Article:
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How Can I Avoid Interview and Networking Burnout?

I have been in interview mode for about 8 months. How do I refresh from this process so that I don't start to sound like a "canned speech". I am networking and in interviews, phone and in person probably about 25 hours per week. Selling yourself starts to become tedious. Thanks for the input everyone.

Answers

Topic Expert
Mark Richards
Title: VP of Finance & Operations
Company: RBA Consulting
(VP of Finance & Operations, RBA Consulting) |

Before I begin, if you are feeling burned out - take a break. Cancel your networking meetings. You only have one chance to impress and no matter how you try, if you feel burned out - it comes through to whomever you are meeting. Trust me, I've been on both sides of this equation. No one buys from a sales person who lacks confidence - and you are your number 1 sales person!

I found that burnout is a combination of three factors: low psyche (from not getting a role or being treated poorly in process), repetition of process (different people, same pitch) and too many similar meetings (all hat, no cattle).

For the low psyche - two ideas:
1) Define 'success' as those actions that got you an interview or moved the hiring process ahead. If you only define success as getting a new role, then it's tough to feel like you accomplished anything. Keep a running list of accomplishments for each week - 2 or 3. It's these little accomplishments that will add up over time. (I have a Proformative blog post on Redefining Success)

2) Pick a project that you can accomplish in short-time. Whether as volunteer, contractor or at home - I had a list of projects I could knock out. Gave me the rhythm of being at work, where I had the sense of moving things ahead.

I know both of these two may sound like parlor tricks, but the first is about what to expect from yourself and the second reminds you that bring value to a firm. I've given this advice several times and had good feedback - I've also used it for myself.

Repetition:
What varied this for me was practicing the "80% Rule", where 80% of my networking was focused on the other person. This strategy is a long-term investment in building a relationship because you are focusing on what you can do for that person - but I can guarantee it never gets boring.

You will get your chance to pitch, but it's usually not the same - because most people return the favor and start to ask different questions and the networking becomes more collaborative. (See the resource "Networking Checklist" and blog post "Making Networking Effective - Your Timing is Everything".)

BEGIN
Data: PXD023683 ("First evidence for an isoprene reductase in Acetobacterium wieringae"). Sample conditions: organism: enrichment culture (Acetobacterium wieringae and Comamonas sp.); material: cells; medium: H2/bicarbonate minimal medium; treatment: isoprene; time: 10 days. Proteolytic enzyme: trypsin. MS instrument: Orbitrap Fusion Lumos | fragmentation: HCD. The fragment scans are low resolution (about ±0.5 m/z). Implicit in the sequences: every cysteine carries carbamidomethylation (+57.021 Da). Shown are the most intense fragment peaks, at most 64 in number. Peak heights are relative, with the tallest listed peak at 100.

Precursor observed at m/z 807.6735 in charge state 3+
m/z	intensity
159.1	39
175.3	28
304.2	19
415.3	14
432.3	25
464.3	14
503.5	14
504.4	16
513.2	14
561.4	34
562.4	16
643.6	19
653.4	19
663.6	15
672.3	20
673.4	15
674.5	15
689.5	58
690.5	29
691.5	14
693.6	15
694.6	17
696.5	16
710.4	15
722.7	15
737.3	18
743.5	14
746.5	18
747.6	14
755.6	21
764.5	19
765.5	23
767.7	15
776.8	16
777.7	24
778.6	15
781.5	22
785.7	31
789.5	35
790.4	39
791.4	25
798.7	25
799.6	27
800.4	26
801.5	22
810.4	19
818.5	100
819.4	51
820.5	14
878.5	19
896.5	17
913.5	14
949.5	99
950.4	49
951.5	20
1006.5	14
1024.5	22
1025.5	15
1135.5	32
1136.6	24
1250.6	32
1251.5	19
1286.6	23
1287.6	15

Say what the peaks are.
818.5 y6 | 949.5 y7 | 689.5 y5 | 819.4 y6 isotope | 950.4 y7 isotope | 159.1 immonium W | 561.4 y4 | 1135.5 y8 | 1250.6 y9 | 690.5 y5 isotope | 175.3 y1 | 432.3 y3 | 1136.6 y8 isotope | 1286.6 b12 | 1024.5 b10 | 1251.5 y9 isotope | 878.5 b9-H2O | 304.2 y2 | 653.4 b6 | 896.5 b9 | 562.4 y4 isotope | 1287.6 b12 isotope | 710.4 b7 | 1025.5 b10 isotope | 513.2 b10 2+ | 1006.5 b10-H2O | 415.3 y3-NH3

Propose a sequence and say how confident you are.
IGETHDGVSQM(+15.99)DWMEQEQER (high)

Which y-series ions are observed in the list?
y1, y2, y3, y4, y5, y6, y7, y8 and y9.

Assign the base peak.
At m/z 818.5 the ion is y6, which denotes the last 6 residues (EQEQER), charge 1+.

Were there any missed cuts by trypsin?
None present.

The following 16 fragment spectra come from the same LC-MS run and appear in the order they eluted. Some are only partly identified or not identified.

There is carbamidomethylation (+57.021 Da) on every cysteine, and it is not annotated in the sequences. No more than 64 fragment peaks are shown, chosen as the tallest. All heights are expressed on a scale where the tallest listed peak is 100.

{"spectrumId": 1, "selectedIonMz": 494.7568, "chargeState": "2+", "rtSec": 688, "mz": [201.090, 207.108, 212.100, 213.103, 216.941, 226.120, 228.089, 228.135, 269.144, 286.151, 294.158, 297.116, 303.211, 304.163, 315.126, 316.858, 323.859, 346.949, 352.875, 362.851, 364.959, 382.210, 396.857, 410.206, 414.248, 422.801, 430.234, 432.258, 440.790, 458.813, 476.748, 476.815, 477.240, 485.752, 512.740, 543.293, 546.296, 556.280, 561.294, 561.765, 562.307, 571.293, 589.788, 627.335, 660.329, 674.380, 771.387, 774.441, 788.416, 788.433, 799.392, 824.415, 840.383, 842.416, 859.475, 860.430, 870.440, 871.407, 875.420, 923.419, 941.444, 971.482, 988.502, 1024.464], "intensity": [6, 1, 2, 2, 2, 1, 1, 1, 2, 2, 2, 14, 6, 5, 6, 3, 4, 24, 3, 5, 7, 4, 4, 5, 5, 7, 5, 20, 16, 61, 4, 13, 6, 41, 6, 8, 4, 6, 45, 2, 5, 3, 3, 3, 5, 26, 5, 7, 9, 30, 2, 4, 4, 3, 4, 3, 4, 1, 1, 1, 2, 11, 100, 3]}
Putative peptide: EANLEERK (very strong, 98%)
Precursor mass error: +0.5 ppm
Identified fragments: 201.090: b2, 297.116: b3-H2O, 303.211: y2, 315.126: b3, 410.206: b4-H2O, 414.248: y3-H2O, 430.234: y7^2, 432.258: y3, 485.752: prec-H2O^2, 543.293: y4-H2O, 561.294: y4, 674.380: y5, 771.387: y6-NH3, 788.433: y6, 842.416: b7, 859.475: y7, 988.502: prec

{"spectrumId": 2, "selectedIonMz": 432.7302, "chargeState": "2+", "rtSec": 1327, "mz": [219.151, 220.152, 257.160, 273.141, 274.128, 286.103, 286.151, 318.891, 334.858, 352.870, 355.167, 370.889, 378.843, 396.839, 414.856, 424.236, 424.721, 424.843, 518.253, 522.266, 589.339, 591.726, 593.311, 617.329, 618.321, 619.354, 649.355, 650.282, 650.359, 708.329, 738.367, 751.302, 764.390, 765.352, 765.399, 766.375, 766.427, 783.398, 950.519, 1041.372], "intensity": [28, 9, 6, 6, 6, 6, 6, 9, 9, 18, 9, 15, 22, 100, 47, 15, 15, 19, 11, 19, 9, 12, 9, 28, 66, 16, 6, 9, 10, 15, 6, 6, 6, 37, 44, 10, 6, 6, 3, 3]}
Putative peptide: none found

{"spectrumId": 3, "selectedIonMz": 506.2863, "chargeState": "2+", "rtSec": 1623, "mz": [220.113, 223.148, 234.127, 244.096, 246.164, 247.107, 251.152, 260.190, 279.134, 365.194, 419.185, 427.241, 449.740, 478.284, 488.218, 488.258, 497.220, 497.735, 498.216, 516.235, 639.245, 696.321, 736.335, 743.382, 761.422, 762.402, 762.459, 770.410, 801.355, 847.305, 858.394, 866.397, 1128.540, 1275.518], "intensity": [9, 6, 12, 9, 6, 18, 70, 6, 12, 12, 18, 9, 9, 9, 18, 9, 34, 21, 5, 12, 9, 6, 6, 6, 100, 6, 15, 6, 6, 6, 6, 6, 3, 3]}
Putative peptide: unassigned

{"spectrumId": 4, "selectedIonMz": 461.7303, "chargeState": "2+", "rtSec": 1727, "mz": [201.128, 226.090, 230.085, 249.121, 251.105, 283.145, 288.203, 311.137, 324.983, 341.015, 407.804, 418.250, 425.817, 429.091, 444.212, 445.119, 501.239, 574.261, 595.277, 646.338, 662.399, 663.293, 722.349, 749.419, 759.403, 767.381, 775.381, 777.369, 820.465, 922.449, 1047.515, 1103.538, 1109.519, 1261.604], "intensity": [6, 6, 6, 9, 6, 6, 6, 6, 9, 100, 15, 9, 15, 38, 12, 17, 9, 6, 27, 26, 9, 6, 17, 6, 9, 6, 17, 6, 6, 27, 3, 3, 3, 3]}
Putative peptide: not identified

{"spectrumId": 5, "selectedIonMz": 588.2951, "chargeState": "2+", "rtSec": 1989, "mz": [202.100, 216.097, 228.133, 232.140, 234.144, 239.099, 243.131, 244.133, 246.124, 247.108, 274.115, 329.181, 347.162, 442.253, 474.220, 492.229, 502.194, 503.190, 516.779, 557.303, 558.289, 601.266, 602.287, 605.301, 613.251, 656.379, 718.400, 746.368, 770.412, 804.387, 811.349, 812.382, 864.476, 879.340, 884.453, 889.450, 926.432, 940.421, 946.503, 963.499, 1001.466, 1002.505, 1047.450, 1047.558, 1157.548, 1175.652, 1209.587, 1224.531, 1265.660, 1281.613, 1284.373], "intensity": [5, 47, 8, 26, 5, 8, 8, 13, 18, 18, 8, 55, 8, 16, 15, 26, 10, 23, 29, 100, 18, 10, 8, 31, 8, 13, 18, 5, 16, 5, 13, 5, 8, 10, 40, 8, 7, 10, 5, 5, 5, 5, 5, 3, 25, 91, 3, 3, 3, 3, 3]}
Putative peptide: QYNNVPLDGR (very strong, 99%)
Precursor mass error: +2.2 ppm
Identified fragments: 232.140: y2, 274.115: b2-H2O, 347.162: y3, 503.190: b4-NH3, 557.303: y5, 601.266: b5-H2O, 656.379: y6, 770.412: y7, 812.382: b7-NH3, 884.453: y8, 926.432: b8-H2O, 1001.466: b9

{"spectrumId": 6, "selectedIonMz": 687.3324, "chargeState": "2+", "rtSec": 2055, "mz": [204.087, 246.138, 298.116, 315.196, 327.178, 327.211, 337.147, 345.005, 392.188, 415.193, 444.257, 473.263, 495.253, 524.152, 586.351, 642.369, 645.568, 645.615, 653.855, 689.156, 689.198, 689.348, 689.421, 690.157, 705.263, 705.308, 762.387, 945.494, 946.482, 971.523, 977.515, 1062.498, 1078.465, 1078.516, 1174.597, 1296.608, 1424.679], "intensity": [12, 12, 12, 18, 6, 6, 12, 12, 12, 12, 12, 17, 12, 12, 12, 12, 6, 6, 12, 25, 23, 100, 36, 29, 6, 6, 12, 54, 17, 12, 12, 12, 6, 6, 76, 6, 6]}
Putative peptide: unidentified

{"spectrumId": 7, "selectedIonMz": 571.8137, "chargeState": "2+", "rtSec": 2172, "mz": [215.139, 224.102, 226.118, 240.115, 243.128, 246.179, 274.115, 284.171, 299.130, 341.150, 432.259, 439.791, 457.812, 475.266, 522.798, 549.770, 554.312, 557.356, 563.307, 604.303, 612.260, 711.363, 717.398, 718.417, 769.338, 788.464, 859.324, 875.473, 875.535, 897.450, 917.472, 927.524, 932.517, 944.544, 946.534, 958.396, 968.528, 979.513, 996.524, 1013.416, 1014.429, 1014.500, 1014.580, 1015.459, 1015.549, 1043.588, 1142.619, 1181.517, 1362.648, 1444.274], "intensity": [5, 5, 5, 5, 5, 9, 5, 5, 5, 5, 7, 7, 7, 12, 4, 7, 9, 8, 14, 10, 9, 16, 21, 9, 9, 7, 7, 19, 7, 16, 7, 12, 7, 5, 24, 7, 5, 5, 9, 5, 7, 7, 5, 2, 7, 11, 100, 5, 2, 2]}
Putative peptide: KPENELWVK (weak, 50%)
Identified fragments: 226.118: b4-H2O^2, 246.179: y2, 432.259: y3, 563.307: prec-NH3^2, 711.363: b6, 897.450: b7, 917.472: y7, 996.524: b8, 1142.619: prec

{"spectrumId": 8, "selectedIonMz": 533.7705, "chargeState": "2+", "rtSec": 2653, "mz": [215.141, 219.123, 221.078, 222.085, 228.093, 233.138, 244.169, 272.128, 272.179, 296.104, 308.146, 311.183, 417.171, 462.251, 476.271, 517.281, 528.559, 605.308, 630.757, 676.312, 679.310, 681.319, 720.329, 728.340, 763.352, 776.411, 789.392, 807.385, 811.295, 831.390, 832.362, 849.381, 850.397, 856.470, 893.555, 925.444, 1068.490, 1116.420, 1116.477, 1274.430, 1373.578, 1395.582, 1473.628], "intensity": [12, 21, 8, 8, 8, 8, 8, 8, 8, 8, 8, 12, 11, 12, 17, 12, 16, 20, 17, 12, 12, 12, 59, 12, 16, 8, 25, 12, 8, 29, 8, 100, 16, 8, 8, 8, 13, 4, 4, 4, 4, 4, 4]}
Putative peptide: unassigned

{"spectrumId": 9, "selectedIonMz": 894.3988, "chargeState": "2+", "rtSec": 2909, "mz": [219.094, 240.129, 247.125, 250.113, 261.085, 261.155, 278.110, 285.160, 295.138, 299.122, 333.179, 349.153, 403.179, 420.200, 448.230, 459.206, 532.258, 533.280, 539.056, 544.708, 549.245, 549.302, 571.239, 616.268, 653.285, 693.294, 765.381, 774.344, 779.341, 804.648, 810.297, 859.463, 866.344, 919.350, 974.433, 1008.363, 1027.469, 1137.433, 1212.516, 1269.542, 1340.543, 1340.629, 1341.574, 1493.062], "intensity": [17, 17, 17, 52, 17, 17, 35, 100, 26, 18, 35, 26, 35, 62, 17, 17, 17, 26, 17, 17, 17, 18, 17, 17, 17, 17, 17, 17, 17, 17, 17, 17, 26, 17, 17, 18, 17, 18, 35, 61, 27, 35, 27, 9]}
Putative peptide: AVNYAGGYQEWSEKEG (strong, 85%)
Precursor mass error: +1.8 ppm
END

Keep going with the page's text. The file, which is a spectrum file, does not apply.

Too many meetings:
One of my mistakes in search was too much networking. I was taking too many of the same meetings or not making the most of my meetings.

For the 'same meetings', do a Proformative search on "Daily Point System". This tool will help you allocate your time to those meetings which make a difference.

For not make the most of my meetings, see the blog post "Roadmap to the Hiring Manager", this was my discovery of aligning my request for help with the my networking contact's level of relationship with the hiring manager.

This is just a starter - if you have other specific questions, please ask.

Hope this helps.

Mark

Rex Jackson
Title: EVP and Chief Financial Officer
Company: JDS Uniphase
(EVP and Chief Financial Officer, JDS Uniphase) |

Great inputs from Mark Richards. I would offer only one other input, but it's input gained from personal experience.

If you are spending 25 hours a week doing this, then I suspect you may not be going about this the right way. I highly recommend you take a step back and take stock of what you've been doing and make sure you are keeping this targeted to jobs/industries that really suit you. Are you doing this in a scattershot, all hands on deck sort of way, or are you really focused?

I don't know what your pie chart of effort looks like, but I believe you should spend 80% of your effort on networking (which I think is way less stressful and carries less burnout risk) and only 20% of your time interviewing. Broader networking will increase your visibility, your options and your confidence that there are good opportunities out there. Less interviewing and a focus on the "critical few" will improve your odds of landing a given role--I just think you'll be more prepared, fresher, and more enthusiastic (and it will show).

In my most recent job search, I cast a very wide net and ran myself to distraction. I got much better results by following my own advice above.

Good luck.

Rex

Topic Expert
Mark Richards
Title: VP of Finance & Operations
Company: RBA Consulting
(VP of Finance & Operations, RBA Consulting) |

Rex - This is an excellent point. There is see too much competition for roles (both passive and direct) to not focus on those where you have the best opportunity to be in the top set of candidates.

I have used my network to get in the door, but then realized it was the wrong door for me - so I used up networking goodwill for an opportunity that I had little chance being selected.

Mark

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